The Bar Standards Board has introduced a reverse mentoring programme in a drive to improve racial diversity, stating the ‘onus of change needs to be on the white majority and senior ranks of the profession’.

The pilot scheme will see senior barristers from white backgrounds mentored by bar school students and pupil barristers from black, Asian and minority ethnic (BAME) backgrounds. Pairs will have regular one-to-one meetings to discuss race equality issues affecting the profession.

Suggested topics of discussion include the first-time the mentor and mentee noticed a lack of inclusion at the bar; what it is like in chambers; and instances of racial discrimination that they have noticed.

The first pairing will be between Elisha Lindsay, a black female bar student and race equality activist, and Paul Stanley QC of Essex Court Chambers.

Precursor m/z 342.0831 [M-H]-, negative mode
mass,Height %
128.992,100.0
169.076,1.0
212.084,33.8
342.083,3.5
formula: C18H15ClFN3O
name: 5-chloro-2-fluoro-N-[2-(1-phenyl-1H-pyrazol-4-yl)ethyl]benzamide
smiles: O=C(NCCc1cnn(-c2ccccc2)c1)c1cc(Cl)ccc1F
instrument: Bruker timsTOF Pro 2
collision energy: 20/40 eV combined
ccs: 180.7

Head of equality and access to justice at the BSB - and chair of the regulator’s race equality taskforce - Amit Popat, said: ‘This is the first race equality reverse mentoring scheme launched at the bar. It presents a new and innovative approach to promoting inclusion, which we believe will benefit both established and aspiring barristers, while making a meaningful cultural change.

‘To all BAME bar students and senior barristers from white backgrounds who wish to practically support an anti-racist agenda, I would strongly encourage you to sign up.’

Describing the programme on its website, the BSB said: ‘When compared to traditional mentoring schemes, reverse mentoring is more likely to ensure mutual benefit to both the mentor and the mentee, and to pair people who might otherwise not come together. The scheme reflects our belief that, to achieve race equality in our profession, the onus of change needs to be on the White majority and senior ranks of the profession.'